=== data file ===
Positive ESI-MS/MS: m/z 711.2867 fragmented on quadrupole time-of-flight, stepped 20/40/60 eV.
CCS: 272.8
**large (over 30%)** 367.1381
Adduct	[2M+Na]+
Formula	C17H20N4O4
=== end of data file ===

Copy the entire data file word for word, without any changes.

Positive ESI-MS/MS: m/z 711.2867 fragmented on quadrupole time-of-flight, stepped 20/40/60 eV.
CCS: 272.8
**large (over 30%)** 367.1381
Adduct	[2M+Na]+
Formula	C17H20N4O4